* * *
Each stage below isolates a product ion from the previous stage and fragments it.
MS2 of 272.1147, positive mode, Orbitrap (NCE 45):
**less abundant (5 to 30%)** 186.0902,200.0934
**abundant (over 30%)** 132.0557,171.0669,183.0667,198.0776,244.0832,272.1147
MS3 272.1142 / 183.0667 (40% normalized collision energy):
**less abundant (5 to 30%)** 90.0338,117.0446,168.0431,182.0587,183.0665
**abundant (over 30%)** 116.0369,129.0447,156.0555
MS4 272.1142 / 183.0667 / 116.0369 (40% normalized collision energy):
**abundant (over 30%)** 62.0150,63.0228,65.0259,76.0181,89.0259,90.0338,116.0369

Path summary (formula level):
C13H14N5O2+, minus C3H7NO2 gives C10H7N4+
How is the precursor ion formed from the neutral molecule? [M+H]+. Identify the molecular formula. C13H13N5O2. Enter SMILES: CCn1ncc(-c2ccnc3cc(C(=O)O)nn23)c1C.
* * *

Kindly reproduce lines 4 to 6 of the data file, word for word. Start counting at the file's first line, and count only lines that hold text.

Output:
**abundant (over 30%)** 132.0557,171.0669,183.0667,198.0776,244.0832,272.1147
MS3 272.1142 / 183.0667 (40% normalized collision energy):
**less abundant (5 to 30%)** 90.0338,117.0446,168.0431,182.0587,183.0665